In the search for new oximes with higher reactivation potency and a broader spectrum, K-27 and K-48, have recently been synthesized. To test if their superior efficacy was related to better penetration across the blood-brain barrier, their brain entry was compared with that of obidoxime, when administered either alone or after the organophosphate paraoxon (POX). Rats received 50 μmol obidoxime, K-27 or K-48, either alone or in addition to 1 μmol POX. Oxime concentrations at various points in time in brain and plasma were measured using HPLC. The obidoxime Cmax in brain was 1.3% of the plasma Cmax when injected alone, and 1.5% when injected following POX. The ratio of the area under the curve (AUC) brain to plasma for obidoxime was around 6%, irrespective of whether it was administered alone or after POX. For K-27, Cmax (brain) was 0.6% of Cmax (plasma) when injected alone, and 0.7% when injected after POX (no significant difference). The AUC (brain) was 2% of AUC (plasma) for both K-27 groups. K-48, when injected alone reached 1.4% of Cmax (plasma) in the brain and 1.2% of C max (plasma), when injected following POX. The AUC (brain) was 5% of the AUC (plasma), both when K-48 was administered alone and in combination with POX. Entry of all three oximes into the brain is minimal and cannot explain the better therapeutic efficacy of K-27 and K-48. As already observed for pralidoxime, injection of POX before oxime administration had no influence upon penetration across the blood-brain barrier.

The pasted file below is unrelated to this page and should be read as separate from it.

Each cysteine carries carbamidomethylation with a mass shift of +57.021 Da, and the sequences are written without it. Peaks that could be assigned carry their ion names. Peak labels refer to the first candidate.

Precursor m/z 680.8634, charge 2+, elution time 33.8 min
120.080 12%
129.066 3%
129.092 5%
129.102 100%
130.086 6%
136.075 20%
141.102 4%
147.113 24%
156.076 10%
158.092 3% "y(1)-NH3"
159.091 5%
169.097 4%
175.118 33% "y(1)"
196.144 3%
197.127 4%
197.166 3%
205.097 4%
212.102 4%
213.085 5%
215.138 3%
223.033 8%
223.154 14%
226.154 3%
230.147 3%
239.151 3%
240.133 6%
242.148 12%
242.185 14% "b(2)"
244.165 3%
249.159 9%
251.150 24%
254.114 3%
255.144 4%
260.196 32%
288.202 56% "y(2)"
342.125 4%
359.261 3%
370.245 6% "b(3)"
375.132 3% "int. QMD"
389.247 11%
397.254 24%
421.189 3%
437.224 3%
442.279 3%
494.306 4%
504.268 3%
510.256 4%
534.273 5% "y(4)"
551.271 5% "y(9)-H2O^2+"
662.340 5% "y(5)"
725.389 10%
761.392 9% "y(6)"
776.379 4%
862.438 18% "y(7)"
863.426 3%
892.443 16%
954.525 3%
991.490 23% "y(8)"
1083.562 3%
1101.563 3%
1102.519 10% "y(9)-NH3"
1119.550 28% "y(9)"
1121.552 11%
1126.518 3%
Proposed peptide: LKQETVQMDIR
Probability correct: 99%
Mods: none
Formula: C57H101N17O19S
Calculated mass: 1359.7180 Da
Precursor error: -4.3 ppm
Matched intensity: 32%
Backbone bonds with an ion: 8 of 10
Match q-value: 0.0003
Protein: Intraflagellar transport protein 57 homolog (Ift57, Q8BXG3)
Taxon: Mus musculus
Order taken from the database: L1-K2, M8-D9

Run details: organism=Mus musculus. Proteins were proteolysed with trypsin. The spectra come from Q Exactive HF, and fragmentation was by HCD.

|Number of pages||9|
|Journal||Journal of Applied Toxicology|
|Publication status||Published - Sept 2007|
- Blood-brain barrier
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